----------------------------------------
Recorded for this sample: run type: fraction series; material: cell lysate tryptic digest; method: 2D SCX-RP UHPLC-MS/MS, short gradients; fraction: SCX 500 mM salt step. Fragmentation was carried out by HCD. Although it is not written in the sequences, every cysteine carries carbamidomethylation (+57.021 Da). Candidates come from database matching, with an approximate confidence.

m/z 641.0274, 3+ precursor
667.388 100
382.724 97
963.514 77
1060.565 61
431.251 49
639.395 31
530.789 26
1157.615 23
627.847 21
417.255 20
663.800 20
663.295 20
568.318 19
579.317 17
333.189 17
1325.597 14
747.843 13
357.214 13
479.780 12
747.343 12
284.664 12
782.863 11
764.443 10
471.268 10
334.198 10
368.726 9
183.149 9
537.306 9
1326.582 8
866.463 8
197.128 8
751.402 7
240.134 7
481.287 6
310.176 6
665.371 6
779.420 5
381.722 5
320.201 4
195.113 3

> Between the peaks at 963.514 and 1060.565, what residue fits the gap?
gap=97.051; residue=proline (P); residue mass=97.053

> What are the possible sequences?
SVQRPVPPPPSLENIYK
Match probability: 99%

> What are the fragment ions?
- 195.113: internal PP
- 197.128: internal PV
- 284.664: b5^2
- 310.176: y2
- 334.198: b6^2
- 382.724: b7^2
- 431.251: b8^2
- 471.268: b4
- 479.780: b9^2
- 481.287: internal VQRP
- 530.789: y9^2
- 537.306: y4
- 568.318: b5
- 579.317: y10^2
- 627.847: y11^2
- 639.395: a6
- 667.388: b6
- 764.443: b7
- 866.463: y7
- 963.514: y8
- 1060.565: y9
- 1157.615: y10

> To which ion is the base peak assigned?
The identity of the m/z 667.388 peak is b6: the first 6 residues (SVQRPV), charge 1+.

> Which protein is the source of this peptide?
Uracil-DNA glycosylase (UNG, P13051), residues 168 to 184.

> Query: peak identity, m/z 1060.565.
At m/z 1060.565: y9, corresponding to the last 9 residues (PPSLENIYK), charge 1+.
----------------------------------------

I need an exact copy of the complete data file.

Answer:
Recorded for this sample: run type: fraction series; material: cell lysate tryptic digest; method: 2D SCX-RP UHPLC-MS/MS, short gradients; fraction: SCX 500 mM salt step. Fragmentation was carried out by HCD. Although it is not written in the sequences, every cysteine carries carbamidomethylation (+57.021 Da). Candidates come from database matching, with an approximate confidence.

m/z 641.0274, 3+ precursor
667.388 100
382.724 97
963.514 77
1060.565 61
431.251 49
639.395 31
530.789 26
1157.615 23
627.847 21
417.255 20
663.800 20
663.295 20
568.318 19
579.317 17
333.189 17
1325.597 14
747.843 13
357.214 13
479.780 12
747.343 12
284.664 12
782.863 11
764.443 10
471.268 10
334.198 10
368.726 9
183.149 9
537.306 9
1326.582 8
866.463 8
197.128 8
751.402 7
240.134 7
481.287 6
310.176 6
665.371 6
779.420 5
381.722 5
320.201 4
195.113 3

> Between the peaks at 963.514 and 1060.565, what residue fits the gap?
gap=97.051; residue=proline (P); residue mass=97.053

> What are the possible sequences?
SVQRPVPPPPSLENIYK
Match probability: 99%

> What are the fragment ions?
- 195.113: internal PP
- 197.128: internal PV
- 284.664: b5^2
- 310.176: y2
- 334.198: b6^2
- 382.724: b7^2
- 431.251: b8^2
- 471.268: b4
- 479.780: b9^2
- 481.287: internal VQRP
- 530.789: y9^2
- 537.306: y4
- 568.318: b5
- 579.317: y10^2
- 627.847: y11^2
- 639.395: a6
- 667.388: b6
- 764.443: b7
- 866.463: y7
- 963.514: y8
- 1060.565: y9
- 1157.615: y10

> To which ion is the base peak assigned?
The identity of the m/z 667.388 peak is b6: the first 6 residues (SVQRPV), charge 1+.

> Which protein is the source of this peptide?
Uracil-DNA glycosylase (UNG, P13051), residues 168 to 184.

> Query: peak identity, m/z 1060.565.
At m/z 1060.565: y9, corresponding to the last 9 residues (PPSLENIYK), charge 1+.